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A linked coke drum connection to minimize the stresses experienced by the joint between the coke drum and the supporting structure of the coke drum is described. The connection may be attached to a circumferential connection plate attached to the coke drum or directly to the drum. Some embodiments connect to a segmented circumferential connection plate. The connection includes a coke drum link, a connecting link, and a ground link. The links are pivotally connected with connecting pins. As the coke drum is heated and expands, the connecting link pivots outwardly about a point centered in the connecting pin in the ground link.

Lah, Ruben F. (South Jordan, UT, US)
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What is claimed and desired to be secured by Letters Patent is:

1. A linked coke drum support providing a secure yet reduced stress connection between a coke drum and a fixed support structure, the linked support comprising: a circumferential connection plate welded about the circumference of a coke drum; a fixed support structure capable of supporting the weight of the coke drum during operation of the drum; and a pivoting linkage assembly comprising: a coke drum link attached to said circumferential connection plate: a ground link attached to said support structure; and a connecting link pivotally attached at one end to said coke drum link and attached at the other end to said ground link.

2. A linked coke drum support as recited in claim 1, wherein the circumferential connection plate is segmented.

3. A linked coke drum support as recited in claim 1, wherein the coke drum link, the connecting link and the ground link are pivotally connected by connecting pins.

4. A linked coke drum support as recited in claim 3, wherein the connecting pins are coated to reduce friction.

5. A linked coke drum support as recited in claim 2, wherein each coke drum link is attached to a separate segment of the segmented circumferential connecting plate.

6. A linked coke drum support providing a secure yet reduced stress connection between a coke drum and a fixed support structure, the linked support comprising: a coke drum link attached directly to a coke drum: a ground link attached to a fixed support structure; and a connecting link pivotally attached to said coke drum link and said ground link.

7. A linked coke drum support as recited in claim 6, wherein the pivotal attachment between the coke drum link, connecting link and ground link is accomplished with connecting pins.

8. A linked coke drum support as recited in claim 6, wherein the ground link is affixed to the fixed support structure.



This application is a continuation in part of U.S. patent application Ser. No. 12/018,468, filed Jan. 23, 2008 titled Coke Drum Skirt.


1. Field of the Invention

The present invention relates to a coke drum skirt connection, and more particularly to a connecting system designed to greatly reduce or eliminate the occurrence of low cycle fatigue stresses that typically manifest at and below the circumferential drum to skirt weld of a delayed coker drum as the coke drum expands and contracts during the temperature changes experienced by the coke drum during the delayed coking processes. The described connecting system securely supports the coke drum and prevents tipping of the drum, while allowing thermal contraction and expansion without undue stress to the support system, skirt or drum.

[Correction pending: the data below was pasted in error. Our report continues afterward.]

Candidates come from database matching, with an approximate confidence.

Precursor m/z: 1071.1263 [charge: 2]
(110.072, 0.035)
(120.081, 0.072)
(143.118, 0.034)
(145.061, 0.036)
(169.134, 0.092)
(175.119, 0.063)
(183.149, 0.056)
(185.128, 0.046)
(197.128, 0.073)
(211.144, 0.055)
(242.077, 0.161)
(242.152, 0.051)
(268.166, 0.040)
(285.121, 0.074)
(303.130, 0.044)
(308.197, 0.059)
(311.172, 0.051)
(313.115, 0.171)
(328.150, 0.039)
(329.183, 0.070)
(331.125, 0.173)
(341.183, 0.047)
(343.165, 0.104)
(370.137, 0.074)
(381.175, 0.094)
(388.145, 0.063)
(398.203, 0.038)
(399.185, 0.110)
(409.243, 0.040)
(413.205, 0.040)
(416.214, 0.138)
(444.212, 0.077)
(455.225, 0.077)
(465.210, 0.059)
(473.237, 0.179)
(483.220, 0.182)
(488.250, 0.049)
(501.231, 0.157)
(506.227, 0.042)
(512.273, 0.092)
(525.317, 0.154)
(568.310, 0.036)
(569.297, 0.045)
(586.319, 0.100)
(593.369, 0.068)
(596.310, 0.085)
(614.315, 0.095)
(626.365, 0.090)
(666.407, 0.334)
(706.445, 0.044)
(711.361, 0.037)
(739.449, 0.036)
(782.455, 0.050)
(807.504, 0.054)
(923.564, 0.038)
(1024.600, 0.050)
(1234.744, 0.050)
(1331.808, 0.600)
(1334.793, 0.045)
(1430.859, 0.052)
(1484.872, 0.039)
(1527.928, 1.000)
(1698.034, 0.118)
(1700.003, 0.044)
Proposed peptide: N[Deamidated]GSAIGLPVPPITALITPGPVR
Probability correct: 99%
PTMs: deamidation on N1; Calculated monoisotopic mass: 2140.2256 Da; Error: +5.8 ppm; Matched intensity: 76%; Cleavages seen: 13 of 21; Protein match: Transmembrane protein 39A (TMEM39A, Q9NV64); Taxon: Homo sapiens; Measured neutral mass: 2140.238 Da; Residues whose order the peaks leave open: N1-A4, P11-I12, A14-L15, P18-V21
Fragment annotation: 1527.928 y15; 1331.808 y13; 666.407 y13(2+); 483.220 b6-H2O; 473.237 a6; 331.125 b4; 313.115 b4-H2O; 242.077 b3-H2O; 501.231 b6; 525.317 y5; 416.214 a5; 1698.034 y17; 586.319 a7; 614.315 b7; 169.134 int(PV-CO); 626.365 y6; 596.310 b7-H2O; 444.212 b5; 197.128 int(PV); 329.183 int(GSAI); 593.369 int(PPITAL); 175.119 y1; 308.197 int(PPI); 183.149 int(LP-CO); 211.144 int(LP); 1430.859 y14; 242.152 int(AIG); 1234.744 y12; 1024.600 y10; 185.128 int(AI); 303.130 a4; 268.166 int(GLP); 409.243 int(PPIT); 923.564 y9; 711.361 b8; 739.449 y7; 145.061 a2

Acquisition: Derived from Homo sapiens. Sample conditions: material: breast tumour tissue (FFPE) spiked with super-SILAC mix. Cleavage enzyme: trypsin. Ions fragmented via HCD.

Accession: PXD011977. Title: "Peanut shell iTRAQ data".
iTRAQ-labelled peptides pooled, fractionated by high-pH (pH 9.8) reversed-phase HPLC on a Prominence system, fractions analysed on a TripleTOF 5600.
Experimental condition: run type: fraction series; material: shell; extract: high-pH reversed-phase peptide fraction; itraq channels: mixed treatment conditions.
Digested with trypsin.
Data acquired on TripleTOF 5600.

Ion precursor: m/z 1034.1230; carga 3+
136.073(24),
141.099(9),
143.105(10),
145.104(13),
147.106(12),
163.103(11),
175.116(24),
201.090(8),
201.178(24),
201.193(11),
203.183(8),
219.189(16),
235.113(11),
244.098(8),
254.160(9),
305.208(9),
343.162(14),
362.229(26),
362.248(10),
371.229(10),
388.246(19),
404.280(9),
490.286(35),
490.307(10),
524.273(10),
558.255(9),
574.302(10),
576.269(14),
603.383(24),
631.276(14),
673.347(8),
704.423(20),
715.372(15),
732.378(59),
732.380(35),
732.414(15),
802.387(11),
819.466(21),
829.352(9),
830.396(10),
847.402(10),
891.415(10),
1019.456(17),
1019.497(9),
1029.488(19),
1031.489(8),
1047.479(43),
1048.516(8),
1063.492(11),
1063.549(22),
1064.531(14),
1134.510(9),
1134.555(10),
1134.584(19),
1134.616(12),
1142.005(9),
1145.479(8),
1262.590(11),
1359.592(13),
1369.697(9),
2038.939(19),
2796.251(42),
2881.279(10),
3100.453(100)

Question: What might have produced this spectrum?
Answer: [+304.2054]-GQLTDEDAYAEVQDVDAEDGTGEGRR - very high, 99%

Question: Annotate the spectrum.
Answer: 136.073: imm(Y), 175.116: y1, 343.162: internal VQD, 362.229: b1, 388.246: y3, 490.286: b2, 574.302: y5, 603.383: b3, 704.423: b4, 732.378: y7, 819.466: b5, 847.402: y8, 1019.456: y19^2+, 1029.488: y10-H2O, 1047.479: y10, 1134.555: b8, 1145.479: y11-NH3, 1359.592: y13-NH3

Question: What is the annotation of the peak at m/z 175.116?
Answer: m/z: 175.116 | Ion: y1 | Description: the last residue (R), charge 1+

2. Background and Related Art

Many oil refineries recover valuable products from the heavy residual hydrocarbons (commonly referred to as resid or residuum) that remain following initial refining by a thermal cracking process known as delayed coking. The processing of crude oil into gasoline, diesel fuel, lubricants, and the like, as well as many other petroleum-refining operations, produces byproducts. The value of these byproducts can be substantially increased when they are processed by “destructive distillation.” During the process of destructive distillation, a portion of the byproducts is converted to usable hydrocarbon products. The remainder is transformed into a solid carbon product called coke. In the refining industry, this process is commonly known as delayed coking.

Generally, the delayed coking process involves heating the heavy hydrocarbon feed from a fractionation unit and then pumping the heated heavy feed into a large steel vessel commonly known as a coke drum. The nongaseous portion of the heated heavy feed settles out in the coke vessel where the combined effect of retention time and temperature causes the formation of coke. Vapors from the top of the coke vessel are returned to the fractionation unit for further processing into desired light hydrocarbon products. The operating conditions of delayed coking can be quite severe. Heavy feed input temperature may vary between 800 degrees Fahrenheit and 1000 degrees Fahrenheit.

Coke drums are typically large, cylindrical vessels commonly 19 to 30 feet in diameter and up to 120 feet tall having a top head and a funnel shaped bottom portion fitted with a bottom head and are usually present in pairs so that they can be operated alternately. The size, shape, and configuration of the coke drum may vary considerably from one installation to another. Coke is formed and accumulates in the vessel until it is filled to a safe margin, at which time the heated feed is switched to the empty “sister” coke vessel. This use of multiple coke drums enables the refinery to operate the fired heater and fractionation tower continuously. Thus, while one coke vessel is being filled with heated residual material, the other vessel is being cooled and cleared of coke (between 500 and 1200 tons) formed in the vessel during the previous recovery cycle. The full vessel is isolated, steamed to remove hydrocarbon vapors, cooled by filling with water, drained, opened, and the coke is drilled out with a water jet for removal out the bottom of the drum. The drums typically operate on a cycle, switching every 10 to 30 hours.